If you dig telling stories, you’ll like this idea.

It’s about converting your expertise in storytelling, whether in print or multimedia to offer content for small businesses which brings them more customers. In return, they’ll pay you for it.

It’s all about the power of the story. I’ve long banged on about storytelling on this blog as well as to journalism students across the UK. It is, in my humble opinion, one of the most powerful, but undervalued crafts in journalism. A good story well told grabs people by the collar and shakes them; it can change their view of the world, make them laugh and make them cry.  Most importantly, stories compel people to action, which is why they’re of value to businesses.

Imagine if you took the power of storytelling and sold it to different industries?

Storytelling for the commercial sector…

  • lets you practice and hone your storytelling and multimedia production skills
  • will help you develop story ideas and contacts to pursue as a journalist
  • could pay you more than editorial clients (depending on how much you’re willing to charge!)
  • is a virtually untapped niche, with countless businesses as potential customers

Here’s how it works: you set up a cheap web based business offering your multimedia storytelling skills to small businesses (the book contains a list of suggested ones); your website convinces them about how a well told story can compel their customers to action (ie buying their product). You offer to do a few short videos for friends or associates for free to build up a decent portfolio. Then you use that start approaching and bringing in clients.

This option might appeal to you, but I understand, it might also repel you. This isn’t journalism after all is it? Well in Next Generation Journalist: 10 New Ways to Make Money in Journalism I’ll show you how it can be part of a wider, bigger income, with the concept of the Portfolio Career.

Click here to find out more!

Idea 005: the digital magazine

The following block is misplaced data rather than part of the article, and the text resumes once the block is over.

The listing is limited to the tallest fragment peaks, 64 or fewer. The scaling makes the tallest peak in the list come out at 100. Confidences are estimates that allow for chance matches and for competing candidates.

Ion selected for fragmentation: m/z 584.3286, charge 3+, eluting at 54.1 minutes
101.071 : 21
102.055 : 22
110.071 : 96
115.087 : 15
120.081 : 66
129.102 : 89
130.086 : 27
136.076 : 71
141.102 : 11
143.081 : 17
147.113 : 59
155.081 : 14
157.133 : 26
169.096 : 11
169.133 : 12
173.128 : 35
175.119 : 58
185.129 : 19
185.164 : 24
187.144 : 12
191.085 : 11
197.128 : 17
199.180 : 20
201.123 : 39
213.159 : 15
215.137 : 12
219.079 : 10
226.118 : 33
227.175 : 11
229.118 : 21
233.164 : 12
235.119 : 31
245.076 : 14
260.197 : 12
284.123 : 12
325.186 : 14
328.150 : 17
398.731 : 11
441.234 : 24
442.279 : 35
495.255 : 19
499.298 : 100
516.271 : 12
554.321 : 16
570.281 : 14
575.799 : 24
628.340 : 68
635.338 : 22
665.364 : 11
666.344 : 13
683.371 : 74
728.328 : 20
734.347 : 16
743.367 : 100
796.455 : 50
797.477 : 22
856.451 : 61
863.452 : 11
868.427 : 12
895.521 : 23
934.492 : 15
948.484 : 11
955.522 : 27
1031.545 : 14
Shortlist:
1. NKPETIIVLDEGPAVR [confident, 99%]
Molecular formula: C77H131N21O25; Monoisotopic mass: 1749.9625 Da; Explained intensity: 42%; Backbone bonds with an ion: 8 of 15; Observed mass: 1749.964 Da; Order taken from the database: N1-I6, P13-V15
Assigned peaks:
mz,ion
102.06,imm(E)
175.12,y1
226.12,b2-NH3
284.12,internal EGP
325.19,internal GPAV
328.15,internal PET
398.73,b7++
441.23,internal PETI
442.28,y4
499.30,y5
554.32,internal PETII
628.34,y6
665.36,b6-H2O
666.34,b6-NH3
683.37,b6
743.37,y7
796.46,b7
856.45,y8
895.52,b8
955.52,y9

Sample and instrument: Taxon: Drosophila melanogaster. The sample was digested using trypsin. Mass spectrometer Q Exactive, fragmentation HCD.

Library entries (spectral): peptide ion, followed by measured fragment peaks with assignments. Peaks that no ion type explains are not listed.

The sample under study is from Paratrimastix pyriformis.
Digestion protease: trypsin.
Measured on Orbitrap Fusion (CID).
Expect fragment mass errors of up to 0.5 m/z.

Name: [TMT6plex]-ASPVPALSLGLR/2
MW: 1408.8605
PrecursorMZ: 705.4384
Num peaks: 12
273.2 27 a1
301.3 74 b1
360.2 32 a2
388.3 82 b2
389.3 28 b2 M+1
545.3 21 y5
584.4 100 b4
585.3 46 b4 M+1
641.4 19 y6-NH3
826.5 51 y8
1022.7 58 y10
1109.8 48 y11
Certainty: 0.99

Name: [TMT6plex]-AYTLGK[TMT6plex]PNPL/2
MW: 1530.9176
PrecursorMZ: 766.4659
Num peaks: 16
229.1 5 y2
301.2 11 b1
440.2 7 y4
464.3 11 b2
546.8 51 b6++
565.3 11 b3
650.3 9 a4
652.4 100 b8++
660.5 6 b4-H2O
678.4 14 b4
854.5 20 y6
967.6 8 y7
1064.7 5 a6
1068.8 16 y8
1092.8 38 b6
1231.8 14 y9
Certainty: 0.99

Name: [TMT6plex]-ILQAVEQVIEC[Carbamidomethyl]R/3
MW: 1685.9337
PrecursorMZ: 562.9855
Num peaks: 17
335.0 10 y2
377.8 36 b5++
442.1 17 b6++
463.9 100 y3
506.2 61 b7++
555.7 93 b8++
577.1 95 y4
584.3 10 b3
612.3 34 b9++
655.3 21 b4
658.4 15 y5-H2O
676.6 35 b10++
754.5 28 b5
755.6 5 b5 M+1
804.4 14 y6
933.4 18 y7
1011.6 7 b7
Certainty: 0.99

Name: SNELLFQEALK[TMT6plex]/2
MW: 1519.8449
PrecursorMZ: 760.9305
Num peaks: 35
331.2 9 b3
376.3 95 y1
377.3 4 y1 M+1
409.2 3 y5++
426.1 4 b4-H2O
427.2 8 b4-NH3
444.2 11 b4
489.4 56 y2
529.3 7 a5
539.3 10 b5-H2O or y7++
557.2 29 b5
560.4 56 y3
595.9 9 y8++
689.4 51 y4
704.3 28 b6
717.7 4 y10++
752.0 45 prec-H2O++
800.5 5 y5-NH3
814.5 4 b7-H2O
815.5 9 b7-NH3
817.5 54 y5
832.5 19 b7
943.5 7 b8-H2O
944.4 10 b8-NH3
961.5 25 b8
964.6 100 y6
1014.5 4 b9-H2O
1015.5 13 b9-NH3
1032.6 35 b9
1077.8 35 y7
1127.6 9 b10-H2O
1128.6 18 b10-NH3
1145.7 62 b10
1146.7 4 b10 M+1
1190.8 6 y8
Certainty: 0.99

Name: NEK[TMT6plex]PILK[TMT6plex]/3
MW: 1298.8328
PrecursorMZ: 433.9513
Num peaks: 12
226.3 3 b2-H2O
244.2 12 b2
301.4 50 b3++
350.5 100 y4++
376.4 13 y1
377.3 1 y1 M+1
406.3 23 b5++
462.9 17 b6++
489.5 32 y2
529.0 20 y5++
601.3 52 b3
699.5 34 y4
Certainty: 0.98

Posted in Ideas for the future of news by Adam Westbrook on December 17, 2009

In Ideas for the Future of News I’m collecting positive, tangible, practical examples of business models, products and content which could pave the future.

To catch up on previous ideas, head to the Ideas for the Future of News page.

Idea 005: Mag+ concept

By: Berg London and Bonnier R&D

Magazines have a value above newspapers: people don’t just read the words, they buy them for the amazing photographs, lifestyle statements, and sometimes just because it looks great on the coffee table.

Magazines will be revolutionised by technology – but in a really positive way. For proof, see the work of Berg London and Bonnier R&D.

They’ve had a really good think about how future e-readers (like the much mooted Apple Tablet) could work with magazines – and crucially they have started with the benefits of magazines and worked from there. As the creaters explain:

“The concept aims to capture the essence of magazine reading which people have been enjoying for decades: an engaging and unique reader experience in which high quality writing and stunning imagery build up immersive stories.”

They’ve looked not at the e-readers themselves, but how magazine layouts should adapt to them. They have created, I think, a very enjoyable reading experience, which will add huge value to magazines.

“We don’t want to interrupt the core reading experience,” says Jack Shulze from Berg, “we’re very keen to make sure the UI doesn’t get in the way of the experience – it’s not covered in buttons.”

It’s 8 minutes long, but I highly recommend you watch this video, a demo of Mag+ in action.

(Hat tip: Hull Digital)

A business model?

Could the e-reader provide a financial saviour for magazines? In short, yes. For two reasons: firstly, as I mentioned they add extra value to the magazine itself. The experience of scrolling through pages on a touch screen is so enjoyable, people may buy mags just for that.

And more importantly people will pay to download an electronic magazine and experience it on these e-readers.  They won’t pay to view the content on a website.

Berg London and Bonnier R&D’s ideas are very new, but magazine owners should waste no time in chasing this concept and making it a reality. Newspapers too need to wake up to the possibilities and ask how the Mag+ concept could help them.

Their success though depends on the readers themselves. Who will make them and how much will they cost? Magazines will need to think about subscription models again, but that shouldn’t be too hard as that’s how many magazines make money anyway. And how will you download the content? Will it take long?

But these creases will no doubt be ironed out over the next two to three years.

As well as keeping current magazines afloat, they could also inspire a new generation of magazines, and most importantly keep journalists in business doing what they do best: writing great content and presenting it with great designs and pictures.